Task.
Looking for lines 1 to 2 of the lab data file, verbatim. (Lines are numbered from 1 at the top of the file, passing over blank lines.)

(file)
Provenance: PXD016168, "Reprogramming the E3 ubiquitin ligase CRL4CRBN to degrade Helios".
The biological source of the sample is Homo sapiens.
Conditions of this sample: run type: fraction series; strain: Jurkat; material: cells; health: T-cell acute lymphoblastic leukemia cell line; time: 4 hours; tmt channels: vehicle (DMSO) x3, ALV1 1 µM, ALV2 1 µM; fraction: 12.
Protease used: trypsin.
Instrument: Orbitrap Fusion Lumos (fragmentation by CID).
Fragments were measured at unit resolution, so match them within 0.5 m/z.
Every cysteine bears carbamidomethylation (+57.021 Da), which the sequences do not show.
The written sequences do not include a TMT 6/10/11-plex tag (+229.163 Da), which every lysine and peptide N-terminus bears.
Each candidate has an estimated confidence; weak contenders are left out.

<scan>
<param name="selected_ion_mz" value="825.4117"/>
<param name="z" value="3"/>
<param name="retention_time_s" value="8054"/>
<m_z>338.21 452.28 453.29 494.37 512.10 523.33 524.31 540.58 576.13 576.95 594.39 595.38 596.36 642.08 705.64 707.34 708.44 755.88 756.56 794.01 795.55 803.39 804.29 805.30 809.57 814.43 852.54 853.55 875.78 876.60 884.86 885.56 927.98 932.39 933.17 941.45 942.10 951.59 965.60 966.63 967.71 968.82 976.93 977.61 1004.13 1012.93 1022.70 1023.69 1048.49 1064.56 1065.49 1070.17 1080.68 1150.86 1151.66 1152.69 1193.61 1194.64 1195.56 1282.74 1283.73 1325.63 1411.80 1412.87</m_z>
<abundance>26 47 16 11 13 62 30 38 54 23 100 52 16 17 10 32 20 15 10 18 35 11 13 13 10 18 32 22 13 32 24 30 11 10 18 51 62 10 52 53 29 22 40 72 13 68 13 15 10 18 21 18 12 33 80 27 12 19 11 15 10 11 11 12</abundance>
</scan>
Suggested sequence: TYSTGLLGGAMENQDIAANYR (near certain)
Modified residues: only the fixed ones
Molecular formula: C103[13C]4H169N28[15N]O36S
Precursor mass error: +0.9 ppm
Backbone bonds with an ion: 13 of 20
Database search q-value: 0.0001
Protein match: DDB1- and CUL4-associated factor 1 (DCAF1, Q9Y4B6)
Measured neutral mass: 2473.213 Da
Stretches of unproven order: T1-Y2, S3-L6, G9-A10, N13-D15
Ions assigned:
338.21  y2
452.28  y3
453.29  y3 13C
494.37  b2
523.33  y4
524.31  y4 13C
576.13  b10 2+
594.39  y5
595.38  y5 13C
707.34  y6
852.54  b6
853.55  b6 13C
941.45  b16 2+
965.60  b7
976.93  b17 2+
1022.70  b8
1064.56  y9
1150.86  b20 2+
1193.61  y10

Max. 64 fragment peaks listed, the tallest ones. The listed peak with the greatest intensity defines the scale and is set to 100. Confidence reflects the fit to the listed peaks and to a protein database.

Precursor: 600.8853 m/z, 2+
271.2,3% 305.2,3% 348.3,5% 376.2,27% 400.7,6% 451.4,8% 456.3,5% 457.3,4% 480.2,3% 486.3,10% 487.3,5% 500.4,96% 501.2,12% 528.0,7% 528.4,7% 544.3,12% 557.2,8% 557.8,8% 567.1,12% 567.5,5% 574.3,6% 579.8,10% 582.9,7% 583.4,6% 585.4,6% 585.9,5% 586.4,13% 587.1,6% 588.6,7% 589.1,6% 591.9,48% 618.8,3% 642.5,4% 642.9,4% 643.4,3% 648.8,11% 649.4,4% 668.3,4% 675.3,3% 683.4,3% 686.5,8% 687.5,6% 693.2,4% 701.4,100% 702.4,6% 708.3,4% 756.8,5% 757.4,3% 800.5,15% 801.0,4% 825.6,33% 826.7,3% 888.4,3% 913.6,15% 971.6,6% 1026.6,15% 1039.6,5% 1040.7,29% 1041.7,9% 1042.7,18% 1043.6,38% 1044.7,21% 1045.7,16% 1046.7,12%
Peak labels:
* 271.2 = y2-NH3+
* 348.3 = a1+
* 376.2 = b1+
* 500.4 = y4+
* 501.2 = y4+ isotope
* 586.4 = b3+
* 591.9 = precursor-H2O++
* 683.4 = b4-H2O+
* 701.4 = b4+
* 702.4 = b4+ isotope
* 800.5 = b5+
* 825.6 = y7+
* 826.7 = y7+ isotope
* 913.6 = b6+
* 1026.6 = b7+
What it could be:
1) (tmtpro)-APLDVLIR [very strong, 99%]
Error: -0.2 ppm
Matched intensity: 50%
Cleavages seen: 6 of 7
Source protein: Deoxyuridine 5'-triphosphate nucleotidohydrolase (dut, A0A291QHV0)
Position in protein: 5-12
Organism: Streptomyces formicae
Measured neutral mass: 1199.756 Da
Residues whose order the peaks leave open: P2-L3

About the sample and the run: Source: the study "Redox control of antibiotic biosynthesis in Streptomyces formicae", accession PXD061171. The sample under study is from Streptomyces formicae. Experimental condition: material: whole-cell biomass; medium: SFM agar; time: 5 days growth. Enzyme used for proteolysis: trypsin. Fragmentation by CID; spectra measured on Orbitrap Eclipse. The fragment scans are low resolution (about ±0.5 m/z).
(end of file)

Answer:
Provenance: PXD016168, "Reprogramming the E3 ubiquitin ligase CRL4CRBN to degrade Helios".
The biological source of the sample is Homo sapiens.